The City of Columbus, Ohio, operates a municipal well field in southern Franklin County that is adjacent to a sand and gravel mining operation. Mining operations have the potential to alter ground-water flowpaths and change the sources of water to pumped wells. Previous ground-water-flow modeling of the area has shown that water pumped from the supply wells is derived from infiltration from nearby rivers and surrounding bedrock. Some of that water flows through existing quarries. Because water quality differs among these sources and is affected by the path along which water flows to the wells, five flow conditions were simulated to evaluate the influence of different mining scenarios on sources of water as related to the size and shape of contributing recharge areas (CRAs) to wells. The first simulation was based on a revision of an existing model by Schalk (1996). The second and third simulations included one in which a 20-foot layer of undisturbed aquifer material within the quarry above the bedrock is left intact, and another in which the 20-foot layer is removed. The fourth and fifth simulations included one in which the 20-foot layer of undisturbed aquifer material is left above the bedrock and the quarry is backfilled with fine- grained sand and silt (a byproduct of the mining operations), and another in which the 20-foot layer is removed before the quarry is backfilled with the fine-grained sand and silt.
The results of the five model simulations indicate that the overall volumetric budgets among models change only slightly in response to changing conditions at the quarry. The most significant change is noted in the amount of water that the aquifers gained from constant head and river leakage. This change is due to the way the quarries were simulated and lower heads in the aquifers compared to those in simulations made with earlier models. Previously published model simulations showed that the 5-year CRAs did not extend into the area of the newest sand and gravel quarry. In this study, however, the size and shape of the CRAs differ in response to the addition of two supply wells, and the 5-year CRA for one of these wells intersects the sand and gravel quarry.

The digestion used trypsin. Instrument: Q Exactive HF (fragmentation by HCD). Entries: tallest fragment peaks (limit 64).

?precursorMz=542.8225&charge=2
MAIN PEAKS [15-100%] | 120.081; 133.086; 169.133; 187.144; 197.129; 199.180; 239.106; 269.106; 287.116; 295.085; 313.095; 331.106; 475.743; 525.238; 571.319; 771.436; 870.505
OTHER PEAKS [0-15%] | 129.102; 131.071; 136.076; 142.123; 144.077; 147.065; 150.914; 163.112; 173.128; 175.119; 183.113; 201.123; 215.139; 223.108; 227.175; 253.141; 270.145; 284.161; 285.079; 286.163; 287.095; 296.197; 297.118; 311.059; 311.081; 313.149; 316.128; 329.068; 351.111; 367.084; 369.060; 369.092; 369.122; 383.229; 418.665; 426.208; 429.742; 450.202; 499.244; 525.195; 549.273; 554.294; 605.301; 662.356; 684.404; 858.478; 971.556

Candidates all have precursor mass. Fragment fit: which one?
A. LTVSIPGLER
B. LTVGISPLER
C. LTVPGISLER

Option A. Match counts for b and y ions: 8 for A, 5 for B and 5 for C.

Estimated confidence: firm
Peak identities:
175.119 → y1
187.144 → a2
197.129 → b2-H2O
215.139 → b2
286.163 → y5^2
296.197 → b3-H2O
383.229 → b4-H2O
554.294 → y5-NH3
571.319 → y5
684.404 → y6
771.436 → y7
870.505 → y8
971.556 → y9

Particle-tracking analysis indicates that the proportions of water from the principal water sources -- rivers, other quarries (excluding the quarry of interest), and bedrock -- stayed relatively constant among the model simulations. The number of particles that originate in the quarry of interest increased from about 1 percent of the total particles withdrawn through all wells when the 20-foot layer of undisturbed aquifer material was left intact, to 2 percent when the 20-foot layer was removed. In simulations in which the quarry of interest was filled with fine-grained sand and silt, the percentage of particles that travel through or originate in that quarry decreased to less than 1 percent of the total number of particles. Thus, the mining activities at the quarry of interest, combined with increased pumping at the two supply wells have only a small potential to change the overall water quality of water withdrawn from supply wells at the South Well Field.
Additional publication details
USGS Numbered Series
Simulation of the effects of nearby quarrying operations on ground-water flow at the South Well Field, Franklin County, Ohio
Water-Resources Investigations Report
U.S. Dept. of the Interior, U.S. Geological Survey ;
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